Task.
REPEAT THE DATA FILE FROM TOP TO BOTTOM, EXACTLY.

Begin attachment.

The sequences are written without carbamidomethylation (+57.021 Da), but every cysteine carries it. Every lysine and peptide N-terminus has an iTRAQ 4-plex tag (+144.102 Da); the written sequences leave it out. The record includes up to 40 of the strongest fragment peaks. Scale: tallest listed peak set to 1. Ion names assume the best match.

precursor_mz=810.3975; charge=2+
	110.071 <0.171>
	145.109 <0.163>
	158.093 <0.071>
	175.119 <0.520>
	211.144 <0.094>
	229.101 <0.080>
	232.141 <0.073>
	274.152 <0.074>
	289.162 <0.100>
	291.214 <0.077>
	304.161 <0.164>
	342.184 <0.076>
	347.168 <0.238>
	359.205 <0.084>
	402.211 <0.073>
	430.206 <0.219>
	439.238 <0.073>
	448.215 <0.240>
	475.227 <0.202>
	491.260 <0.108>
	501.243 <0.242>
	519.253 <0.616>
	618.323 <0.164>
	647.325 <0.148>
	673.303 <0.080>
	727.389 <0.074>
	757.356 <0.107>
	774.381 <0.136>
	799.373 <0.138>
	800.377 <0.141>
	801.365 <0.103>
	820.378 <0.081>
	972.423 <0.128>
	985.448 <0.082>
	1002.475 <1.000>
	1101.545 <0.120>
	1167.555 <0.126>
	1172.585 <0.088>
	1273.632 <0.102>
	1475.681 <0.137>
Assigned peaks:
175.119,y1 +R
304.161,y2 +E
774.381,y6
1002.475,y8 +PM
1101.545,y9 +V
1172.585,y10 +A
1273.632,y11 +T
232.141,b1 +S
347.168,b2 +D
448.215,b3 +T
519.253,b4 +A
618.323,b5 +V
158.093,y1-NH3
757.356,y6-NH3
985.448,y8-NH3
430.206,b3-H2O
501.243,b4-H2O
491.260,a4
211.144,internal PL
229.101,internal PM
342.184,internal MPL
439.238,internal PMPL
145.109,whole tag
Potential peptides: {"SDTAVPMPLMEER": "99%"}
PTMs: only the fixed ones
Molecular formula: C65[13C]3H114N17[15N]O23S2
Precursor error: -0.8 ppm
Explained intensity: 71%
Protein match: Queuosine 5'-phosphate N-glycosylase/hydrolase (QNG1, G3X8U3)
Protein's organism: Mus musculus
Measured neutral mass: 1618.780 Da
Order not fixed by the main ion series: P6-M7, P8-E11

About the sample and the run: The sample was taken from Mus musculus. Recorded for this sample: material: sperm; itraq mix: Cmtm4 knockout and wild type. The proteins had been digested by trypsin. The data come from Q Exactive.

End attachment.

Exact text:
The sequences are written without carbamidomethylation (+57.021 Da), but every cysteine carries it. Every lysine and peptide N-terminus has an iTRAQ 4-plex tag (+144.102 Da); the written sequences leave it out. The record includes up to 40 of the strongest fragment peaks. Scale: tallest listed peak set to 1. Ion names assume the best match.

precursor_mz=810.3975; charge=2+
	110.071 <0.171>
	145.109 <0.163>
	158.093 <0.071>
	175.119 <0.520>
	211.144 <0.094>
	229.101 <0.080>
	232.141 <0.073>
	274.152 <0.074>
	289.162 <0.100>
	291.214 <0.077>
	304.161 <0.164>
	342.184 <0.076>
	347.168 <0.238>
	359.205 <0.084>
	402.211 <0.073>
	430.206 <0.219>
	439.238 <0.073>
	448.215 <0.240>
	475.227 <0.202>
	491.260 <0.108>
	501.243 <0.242>
	519.253 <0.616>
	618.323 <0.164>
	647.325 <0.148>
	673.303 <0.080>
	727.389 <0.074>
	757.356 <0.107>
	774.381 <0.136>
	799.373 <0.138>
	800.377 <0.141>
	801.365 <0.103>
	820.378 <0.081>
	972.423 <0.128>
	985.448 <0.082>
	1002.475 <1.000>
	1101.545 <0.120>
	1167.555 <0.126>
	1172.585 <0.088>
	1273.632 <0.102>
	1475.681 <0.137>
Assigned peaks:
175.119,y1 +R
304.161,y2 +E
774.381,y6
1002.475,y8 +PM
1101.545,y9 +V
1172.585,y10 +A
1273.632,y11 +T
232.141,b1 +S
347.168,b2 +D
448.215,b3 +T
519.253,b4 +A
618.323,b5 +V
158.093,y1-NH3
757.356,y6-NH3
985.448,y8-NH3
430.206,b3-H2O
501.243,b4-H2O
491.260,a4
211.144,internal PL
229.101,internal PM
342.184,internal MPL
439.238,internal PMPL
145.109,whole tag
Potential peptides: {"SDTAVPMPLMEER": "99%"}
PTMs: only the fixed ones
Molecular formula: C65[13C]3H114N17[15N]O23S2
Precursor error: -0.8 ppm
Explained intensity: 71%
Protein match: Queuosine 5'-phosphate N-glycosylase/hydrolase (QNG1, G3X8U3)
Protein's organism: Mus musculus
Measured neutral mass: 1618.780 Da
Order not fixed by the main ion series: P6-M7, P8-E11

About the sample and the run: The sample was taken from Mus musculus. Recorded for this sample: material: sperm; itraq mix: Cmtm4 knockout and wild type. The proteins had been digested by trypsin. The data come from Q Exactive.